On Tuesday, the Georgia Senate passed a bill that would prevent the mandatory use of the coronavirus vaccination in public schools and other state and municipal institutions.
As a result of a vote of 31 to 21, the Georgia Senate has approved Senate Bill 1. Healthcare providers the federal government already requires to vaccinate their staff to receive federal funding would be exempt from the bill’s provisions.
Last year, a moratorium on mandatory vaccinations was passed; if this bill passed, the restriction would be permanent.
The bill’s primary supporter, Republican state senator Greg Dolezal, explained that Georgians have already endured a year under the previous version of this law, which is slated to expire this summer; therefore, the legislature will remove the sunset provision and guarantee that local governments in the state would never again withhold services to their citizens because of the latter group’s decision not to vaccinate against COVID-19.
According to Dolezal, the government shouldn’t “discriminate against citizens” based on whether or not they’ve had their recommended vaccinations.
On June 30, 2022, the current ban, which was passed a year earlier, will come to an end.
Senator Nan Orrock of the Democrats has stated that they are aware of a growing campaign in the United States to discredit vaccinations in the name of personal liberty.
Nan said that legislators who supported the new laws were effectively endorsing the anti-vaccination movement and limiting government response options if the spread of COVID-19 worsened.
The bill forbids higher education institutions and local governments from requesting vaccination records from students.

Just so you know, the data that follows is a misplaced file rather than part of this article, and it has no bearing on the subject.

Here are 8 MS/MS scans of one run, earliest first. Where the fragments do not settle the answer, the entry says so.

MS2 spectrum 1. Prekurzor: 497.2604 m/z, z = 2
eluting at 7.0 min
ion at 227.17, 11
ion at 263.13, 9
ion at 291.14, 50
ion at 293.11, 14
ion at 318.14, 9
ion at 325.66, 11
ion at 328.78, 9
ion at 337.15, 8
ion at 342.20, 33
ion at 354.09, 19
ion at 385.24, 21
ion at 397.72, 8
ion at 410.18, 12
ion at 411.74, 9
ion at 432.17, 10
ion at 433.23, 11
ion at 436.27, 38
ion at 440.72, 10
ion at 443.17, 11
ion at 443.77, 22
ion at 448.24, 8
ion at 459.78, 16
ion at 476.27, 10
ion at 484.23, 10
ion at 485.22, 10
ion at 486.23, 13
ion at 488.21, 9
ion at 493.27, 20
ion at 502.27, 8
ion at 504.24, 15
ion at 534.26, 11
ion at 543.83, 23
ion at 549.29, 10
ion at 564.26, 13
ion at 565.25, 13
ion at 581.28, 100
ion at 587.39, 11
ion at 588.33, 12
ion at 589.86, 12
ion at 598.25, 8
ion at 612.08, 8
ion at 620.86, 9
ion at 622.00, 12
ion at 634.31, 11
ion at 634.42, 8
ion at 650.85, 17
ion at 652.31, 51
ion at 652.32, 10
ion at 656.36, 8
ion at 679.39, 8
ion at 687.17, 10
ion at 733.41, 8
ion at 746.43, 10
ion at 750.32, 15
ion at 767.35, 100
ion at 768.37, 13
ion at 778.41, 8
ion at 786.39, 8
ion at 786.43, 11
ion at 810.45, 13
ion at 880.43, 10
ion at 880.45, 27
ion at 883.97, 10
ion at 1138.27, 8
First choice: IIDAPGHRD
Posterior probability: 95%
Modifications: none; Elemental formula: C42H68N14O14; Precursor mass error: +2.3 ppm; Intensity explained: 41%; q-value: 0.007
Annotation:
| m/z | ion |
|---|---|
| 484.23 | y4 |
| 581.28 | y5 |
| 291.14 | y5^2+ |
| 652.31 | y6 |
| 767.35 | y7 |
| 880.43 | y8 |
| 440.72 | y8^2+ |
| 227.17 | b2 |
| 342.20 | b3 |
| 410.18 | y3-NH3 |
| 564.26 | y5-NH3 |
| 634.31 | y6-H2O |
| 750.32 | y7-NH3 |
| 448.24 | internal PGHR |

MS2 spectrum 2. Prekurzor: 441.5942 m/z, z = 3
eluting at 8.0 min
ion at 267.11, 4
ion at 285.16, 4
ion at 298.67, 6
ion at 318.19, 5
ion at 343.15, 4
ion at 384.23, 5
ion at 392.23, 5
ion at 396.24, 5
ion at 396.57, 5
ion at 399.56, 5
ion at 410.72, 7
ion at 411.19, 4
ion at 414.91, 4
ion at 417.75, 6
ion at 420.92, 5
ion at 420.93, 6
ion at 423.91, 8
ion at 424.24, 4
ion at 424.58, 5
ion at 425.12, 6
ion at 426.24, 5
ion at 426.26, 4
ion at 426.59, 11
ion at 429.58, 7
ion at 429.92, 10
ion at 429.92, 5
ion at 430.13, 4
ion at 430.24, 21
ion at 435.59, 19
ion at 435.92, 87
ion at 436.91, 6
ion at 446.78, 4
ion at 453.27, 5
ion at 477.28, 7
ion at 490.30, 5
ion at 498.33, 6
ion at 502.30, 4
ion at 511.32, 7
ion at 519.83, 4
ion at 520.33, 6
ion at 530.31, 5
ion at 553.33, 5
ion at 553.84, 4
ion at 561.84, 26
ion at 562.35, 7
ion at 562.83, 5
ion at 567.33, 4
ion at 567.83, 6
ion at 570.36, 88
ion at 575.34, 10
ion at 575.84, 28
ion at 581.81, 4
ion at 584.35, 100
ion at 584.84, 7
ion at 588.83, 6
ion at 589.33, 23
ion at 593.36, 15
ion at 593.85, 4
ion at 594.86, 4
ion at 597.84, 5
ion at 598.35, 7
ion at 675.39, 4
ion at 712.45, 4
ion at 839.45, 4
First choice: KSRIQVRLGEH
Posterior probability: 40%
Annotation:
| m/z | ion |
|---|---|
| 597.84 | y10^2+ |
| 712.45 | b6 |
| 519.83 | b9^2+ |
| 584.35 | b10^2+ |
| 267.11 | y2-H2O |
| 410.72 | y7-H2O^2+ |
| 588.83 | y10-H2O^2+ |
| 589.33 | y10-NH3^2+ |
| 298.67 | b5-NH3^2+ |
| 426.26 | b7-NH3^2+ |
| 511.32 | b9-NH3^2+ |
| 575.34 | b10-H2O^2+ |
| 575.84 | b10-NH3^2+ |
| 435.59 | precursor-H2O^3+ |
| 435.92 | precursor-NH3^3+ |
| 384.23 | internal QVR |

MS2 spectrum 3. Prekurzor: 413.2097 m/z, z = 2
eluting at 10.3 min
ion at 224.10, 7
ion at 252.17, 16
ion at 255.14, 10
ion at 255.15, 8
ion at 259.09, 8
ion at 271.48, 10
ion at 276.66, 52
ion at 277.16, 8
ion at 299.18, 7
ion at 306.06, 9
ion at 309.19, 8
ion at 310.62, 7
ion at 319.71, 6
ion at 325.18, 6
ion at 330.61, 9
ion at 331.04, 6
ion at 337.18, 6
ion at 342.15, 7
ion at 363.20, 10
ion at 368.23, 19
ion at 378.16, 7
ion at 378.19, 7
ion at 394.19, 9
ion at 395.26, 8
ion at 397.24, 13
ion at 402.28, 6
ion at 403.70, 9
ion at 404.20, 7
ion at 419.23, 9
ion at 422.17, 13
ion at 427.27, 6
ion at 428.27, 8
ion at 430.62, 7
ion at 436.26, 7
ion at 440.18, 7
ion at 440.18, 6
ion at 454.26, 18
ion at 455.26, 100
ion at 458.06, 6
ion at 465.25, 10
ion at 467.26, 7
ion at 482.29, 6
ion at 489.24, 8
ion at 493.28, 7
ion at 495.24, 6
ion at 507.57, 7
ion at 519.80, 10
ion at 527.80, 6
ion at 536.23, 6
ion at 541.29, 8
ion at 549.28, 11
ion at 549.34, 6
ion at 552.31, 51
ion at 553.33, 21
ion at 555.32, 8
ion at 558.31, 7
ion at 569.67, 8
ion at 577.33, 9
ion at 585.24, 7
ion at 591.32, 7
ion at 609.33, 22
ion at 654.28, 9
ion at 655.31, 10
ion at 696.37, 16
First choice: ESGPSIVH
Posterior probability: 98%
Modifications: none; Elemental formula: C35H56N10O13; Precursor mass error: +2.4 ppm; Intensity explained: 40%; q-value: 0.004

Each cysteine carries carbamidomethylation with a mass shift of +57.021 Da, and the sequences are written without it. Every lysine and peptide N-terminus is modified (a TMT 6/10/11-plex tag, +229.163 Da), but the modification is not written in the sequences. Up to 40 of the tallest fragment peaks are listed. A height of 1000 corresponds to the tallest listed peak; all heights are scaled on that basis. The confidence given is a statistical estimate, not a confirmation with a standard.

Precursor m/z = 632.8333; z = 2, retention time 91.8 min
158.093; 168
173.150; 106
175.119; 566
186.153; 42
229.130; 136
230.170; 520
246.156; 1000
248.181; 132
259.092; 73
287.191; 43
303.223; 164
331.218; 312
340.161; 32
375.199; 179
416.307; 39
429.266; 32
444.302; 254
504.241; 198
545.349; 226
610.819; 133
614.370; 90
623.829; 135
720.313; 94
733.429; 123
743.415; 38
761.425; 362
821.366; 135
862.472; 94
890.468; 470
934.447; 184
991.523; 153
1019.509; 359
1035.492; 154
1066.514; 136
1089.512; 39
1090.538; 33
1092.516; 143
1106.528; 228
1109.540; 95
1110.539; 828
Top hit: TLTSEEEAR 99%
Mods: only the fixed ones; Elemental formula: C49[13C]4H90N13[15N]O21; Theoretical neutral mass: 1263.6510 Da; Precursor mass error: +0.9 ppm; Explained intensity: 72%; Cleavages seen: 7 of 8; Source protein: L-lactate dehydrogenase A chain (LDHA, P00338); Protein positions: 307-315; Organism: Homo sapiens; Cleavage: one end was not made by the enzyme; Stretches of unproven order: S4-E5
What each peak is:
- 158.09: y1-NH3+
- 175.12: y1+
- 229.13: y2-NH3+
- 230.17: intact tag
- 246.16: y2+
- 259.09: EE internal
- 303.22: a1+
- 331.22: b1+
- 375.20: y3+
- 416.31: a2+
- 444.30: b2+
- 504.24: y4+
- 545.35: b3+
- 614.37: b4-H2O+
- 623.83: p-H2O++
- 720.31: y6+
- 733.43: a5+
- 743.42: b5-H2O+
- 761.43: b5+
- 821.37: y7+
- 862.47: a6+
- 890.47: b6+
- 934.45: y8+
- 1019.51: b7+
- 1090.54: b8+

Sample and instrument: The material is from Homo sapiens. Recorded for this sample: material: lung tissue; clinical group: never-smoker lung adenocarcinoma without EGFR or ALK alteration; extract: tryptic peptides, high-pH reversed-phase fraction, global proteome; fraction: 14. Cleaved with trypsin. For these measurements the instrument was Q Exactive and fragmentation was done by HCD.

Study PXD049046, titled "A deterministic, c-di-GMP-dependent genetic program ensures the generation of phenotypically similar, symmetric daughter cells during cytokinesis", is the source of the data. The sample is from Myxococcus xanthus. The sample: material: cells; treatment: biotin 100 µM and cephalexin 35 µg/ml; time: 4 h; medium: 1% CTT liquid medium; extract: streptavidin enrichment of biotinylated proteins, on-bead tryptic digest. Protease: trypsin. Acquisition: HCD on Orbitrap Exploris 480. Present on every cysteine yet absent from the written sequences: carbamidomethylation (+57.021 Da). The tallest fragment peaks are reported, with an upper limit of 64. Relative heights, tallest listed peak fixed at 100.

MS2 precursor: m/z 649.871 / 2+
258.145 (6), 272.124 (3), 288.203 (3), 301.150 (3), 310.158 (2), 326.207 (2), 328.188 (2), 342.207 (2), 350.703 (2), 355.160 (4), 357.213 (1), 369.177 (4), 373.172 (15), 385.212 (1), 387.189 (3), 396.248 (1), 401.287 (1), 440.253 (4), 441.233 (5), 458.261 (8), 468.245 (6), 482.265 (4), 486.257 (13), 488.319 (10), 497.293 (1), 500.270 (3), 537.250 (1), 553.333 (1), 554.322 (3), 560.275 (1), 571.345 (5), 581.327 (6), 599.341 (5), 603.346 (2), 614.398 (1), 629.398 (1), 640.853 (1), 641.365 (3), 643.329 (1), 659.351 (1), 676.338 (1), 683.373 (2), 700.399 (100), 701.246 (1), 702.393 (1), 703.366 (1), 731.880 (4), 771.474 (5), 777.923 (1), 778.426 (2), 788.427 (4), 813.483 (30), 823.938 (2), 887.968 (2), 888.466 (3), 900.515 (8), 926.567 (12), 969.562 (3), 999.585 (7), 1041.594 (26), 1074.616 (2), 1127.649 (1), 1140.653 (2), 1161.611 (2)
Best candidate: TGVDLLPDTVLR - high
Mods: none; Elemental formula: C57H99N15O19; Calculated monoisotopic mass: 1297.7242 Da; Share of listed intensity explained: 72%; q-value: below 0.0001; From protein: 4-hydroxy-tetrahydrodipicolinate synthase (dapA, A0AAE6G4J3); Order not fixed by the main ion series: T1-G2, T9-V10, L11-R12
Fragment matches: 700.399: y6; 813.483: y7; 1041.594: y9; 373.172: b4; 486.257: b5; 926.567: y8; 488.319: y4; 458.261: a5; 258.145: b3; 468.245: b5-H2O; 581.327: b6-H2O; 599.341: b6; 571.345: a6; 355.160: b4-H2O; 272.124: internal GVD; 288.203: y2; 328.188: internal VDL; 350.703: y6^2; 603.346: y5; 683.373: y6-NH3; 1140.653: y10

Republican Senator Ben Watson, a physician, said that the virus’s diminished severity negates the necessity for a mandate.
In recent times, the Biden administration has pushed back on Republican efforts to abolish the COVID-19 vaccine mandate for overseas visitors flying into the U.S., citing the need to restrict the spread of the coronavirus and avoid placing a strain on the country’s healthcare system.
This comes as Rep. Thomas Massie (R-Ky.) has been advocating to repeal the requirement for outbound foreign aviation passengers and as the administration has signaled its intention to maintain its current policy.
Last month, Massie submitted HR 185, which would nullify a CDC directive announced in April 2022 barring international visitors to the United States without confirmation of vaccination against the coronavirus.
Although the administration still stands by the policy, it has said it would use scientific evidence to inform “any termination or modification” of the program.
On the other side, Democrats argue that while COVID-19 is less deadly now, there is no guarantee that this will always be the case due to immunizations and other public safety efforts.
The bill will be considered in the state legislature next.
Dolezal has stated that he will file a separate bill to end the five-year restriction on mask regulations in schools permanently.